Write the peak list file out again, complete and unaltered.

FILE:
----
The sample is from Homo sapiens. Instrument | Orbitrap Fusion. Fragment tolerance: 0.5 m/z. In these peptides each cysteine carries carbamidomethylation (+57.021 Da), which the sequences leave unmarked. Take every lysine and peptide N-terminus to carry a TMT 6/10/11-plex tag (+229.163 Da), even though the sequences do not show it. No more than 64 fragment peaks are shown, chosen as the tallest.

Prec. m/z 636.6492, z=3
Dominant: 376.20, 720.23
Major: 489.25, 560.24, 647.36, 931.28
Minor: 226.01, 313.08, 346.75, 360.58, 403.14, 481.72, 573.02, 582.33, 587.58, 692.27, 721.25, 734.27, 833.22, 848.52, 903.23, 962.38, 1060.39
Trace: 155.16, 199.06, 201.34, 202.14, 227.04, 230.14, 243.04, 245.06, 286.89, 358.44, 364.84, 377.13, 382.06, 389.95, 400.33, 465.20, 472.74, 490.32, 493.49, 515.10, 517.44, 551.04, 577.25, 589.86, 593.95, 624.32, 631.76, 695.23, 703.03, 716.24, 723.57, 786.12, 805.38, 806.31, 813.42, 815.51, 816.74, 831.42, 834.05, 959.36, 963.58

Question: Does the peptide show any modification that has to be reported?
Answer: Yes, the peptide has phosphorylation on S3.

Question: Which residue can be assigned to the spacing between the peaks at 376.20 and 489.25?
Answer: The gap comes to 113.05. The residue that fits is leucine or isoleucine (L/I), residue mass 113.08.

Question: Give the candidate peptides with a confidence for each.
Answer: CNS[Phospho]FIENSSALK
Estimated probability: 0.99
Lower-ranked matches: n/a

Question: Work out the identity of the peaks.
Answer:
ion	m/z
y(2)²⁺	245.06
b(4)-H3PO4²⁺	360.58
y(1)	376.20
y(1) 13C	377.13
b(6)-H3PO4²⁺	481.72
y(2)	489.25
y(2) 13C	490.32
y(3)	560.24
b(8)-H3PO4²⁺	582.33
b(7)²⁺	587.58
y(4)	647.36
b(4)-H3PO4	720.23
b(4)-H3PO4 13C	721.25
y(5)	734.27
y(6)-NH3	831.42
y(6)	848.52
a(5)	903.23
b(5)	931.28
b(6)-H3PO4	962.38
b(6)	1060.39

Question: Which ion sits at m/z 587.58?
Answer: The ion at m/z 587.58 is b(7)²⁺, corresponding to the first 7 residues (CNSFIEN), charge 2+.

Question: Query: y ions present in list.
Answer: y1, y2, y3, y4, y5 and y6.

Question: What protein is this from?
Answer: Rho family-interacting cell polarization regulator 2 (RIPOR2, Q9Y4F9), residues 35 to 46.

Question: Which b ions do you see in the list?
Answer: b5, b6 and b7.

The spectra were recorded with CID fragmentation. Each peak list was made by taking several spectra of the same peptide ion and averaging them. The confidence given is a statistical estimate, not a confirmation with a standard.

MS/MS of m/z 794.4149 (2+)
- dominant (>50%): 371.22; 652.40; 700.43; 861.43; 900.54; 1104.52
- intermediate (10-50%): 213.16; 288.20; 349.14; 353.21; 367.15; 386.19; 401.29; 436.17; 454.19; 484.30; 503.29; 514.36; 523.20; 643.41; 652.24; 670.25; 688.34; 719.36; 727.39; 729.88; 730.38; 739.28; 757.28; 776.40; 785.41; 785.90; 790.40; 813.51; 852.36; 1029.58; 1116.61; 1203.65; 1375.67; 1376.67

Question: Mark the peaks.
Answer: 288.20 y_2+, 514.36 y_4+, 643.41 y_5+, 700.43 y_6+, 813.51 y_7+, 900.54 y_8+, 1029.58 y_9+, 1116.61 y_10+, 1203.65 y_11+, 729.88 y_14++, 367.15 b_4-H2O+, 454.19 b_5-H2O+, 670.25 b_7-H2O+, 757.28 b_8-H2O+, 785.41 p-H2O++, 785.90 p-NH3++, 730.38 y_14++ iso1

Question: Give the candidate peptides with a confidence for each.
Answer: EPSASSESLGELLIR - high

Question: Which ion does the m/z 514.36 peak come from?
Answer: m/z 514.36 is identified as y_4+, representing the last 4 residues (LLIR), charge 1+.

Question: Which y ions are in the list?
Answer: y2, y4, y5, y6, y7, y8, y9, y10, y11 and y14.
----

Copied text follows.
The sample is from Homo sapiens. Instrument | Orbitrap Fusion. Fragment tolerance: 0.5 m/z. In these peptides each cysteine carries carbamidomethylation (+57.021 Da), which the sequences leave unmarked. Take every lysine and peptide N-terminus to carry a TMT 6/10/11-plex tag (+229.163 Da), even though the sequences do not show it. No more than 64 fragment peaks are shown, chosen as the tallest.

Prec. m/z 636.6492, z=3
Dominant: 376.20, 720.23
Major: 489.25, 560.24, 647.36, 931.28
Minor: 226.01, 313.08, 346.75, 360.58, 403.14, 481.72, 573.02, 582.33, 587.58, 692.27, 721.25, 734.27, 833.22, 848.52, 903.23, 962.38, 1060.39
Trace: 155.16, 199.06, 201.34, 202.14, 227.04, 230.14, 243.04, 245.06, 286.89, 358.44, 364.84, 377.13, 382.06, 389.95, 400.33, 465.20, 472.74, 490.32, 493.49, 515.10, 517.44, 551.04, 577.25, 589.86, 593.95, 624.32, 631.76, 695.23, 703.03, 716.24, 723.57, 786.12, 805.38, 806.31, 813.42, 815.51, 816.74, 831.42, 834.05, 959.36, 963.58

Question: Does the peptide show any modification that has to be reported?
Answer: Yes, the peptide has phosphorylation on S3.

Question: Which residue can be assigned to the spacing between the peaks at 376.20 and 489.25?
Answer: The gap comes to 113.05. The residue that fits is leucine or isoleucine (L/I), residue mass 113.08.

Question: Give the candidate peptides with a confidence for each.
Answer: CNS[Phospho]FIENSSALK
Estimated probability: 0.99
Lower-ranked matches: n/a

Question: Work out the identity of the peaks.
Answer:
ion	m/z
y(2)²⁺	245.06
b(4)-H3PO4²⁺	360.58
y(1)	376.20
y(1) 13C	377.13
b(6)-H3PO4²⁺	481.72
y(2)	489.25
y(2) 13C	490.32
y(3)	560.24
b(8)-H3PO4²⁺	582.33
b(7)²⁺	587.58
y(4)	647.36
b(4)-H3PO4	720.23
b(4)-H3PO4 13C	721.25
y(5)	734.27
y(6)-NH3	831.42
y(6)	848.52
a(5)	903.23
b(5)	931.28
b(6)-H3PO4	962.38
b(6)	1060.39

Question: Which ion sits at m/z 587.58?
Answer: The ion at m/z 587.58 is b(7)²⁺, corresponding to the first 7 residues (CNSFIEN), charge 2+.

Question: Query: y ions present in list.
Answer: y1, y2, y3, y4, y5 and y6.

Question: What protein is this from?
Answer: Rho family-interacting cell polarization regulator 2 (RIPOR2, Q9Y4F9), residues 35 to 46.

Question: Which b ions do you see in the list?
Answer: b5, b6 and b7.

The spectra were recorded with CID fragmentation. Each peak list was made by taking several spectra of the same peptide ion and averaging them. The confidence given is a statistical estimate, not a confirmation with a standard.

MS/MS of m/z 794.4149 (2+)
- dominant (>50%): 371.22; 652.40; 700.43; 861.43; 900.54; 1104.52
- intermediate (10-50%): 213.16; 288.20; 349.14; 353.21; 367.15; 386.19; 401.29; 436.17; 454.19; 484.30; 503.29; 514.36; 523.20; 643.41; 652.24; 670.25; 688.34; 719.36; 727.39; 729.88; 730.38; 739.28; 757.28; 776.40; 785.41; 785.90; 790.40; 813.51; 852.36; 1029.58; 1116.61; 1203.65; 1375.67; 1376.67

Question: Mark the peaks.
Answer: 288.20 y_2+, 514.36 y_4+, 643.41 y_5+, 700.43 y_6+, 813.51 y_7+, 900.54 y_8+, 1029.58 y_9+, 1116.61 y_10+, 1203.65 y_11+, 729.88 y_14++, 367.15 b_4-H2O+, 454.19 b_5-H2O+, 670.25 b_7-H2O+, 757.28 b_8-H2O+, 785.41 p-H2O++, 785.90 p-NH3++, 730.38 y_14++ iso1

Question: Give the candidate peptides with a confidence for each.
Answer: EPSASSESLGELLIR - high

Question: Which ion does the m/z 514.36 peak come from?
Answer: m/z 514.36 is identified as y_4+, representing the last 4 residues (LLIR), charge 1+.

Question: Which y ions are in the list?
Answer: y2, y4, y5, y6, y7, y8, y9, y10, y11 and y14.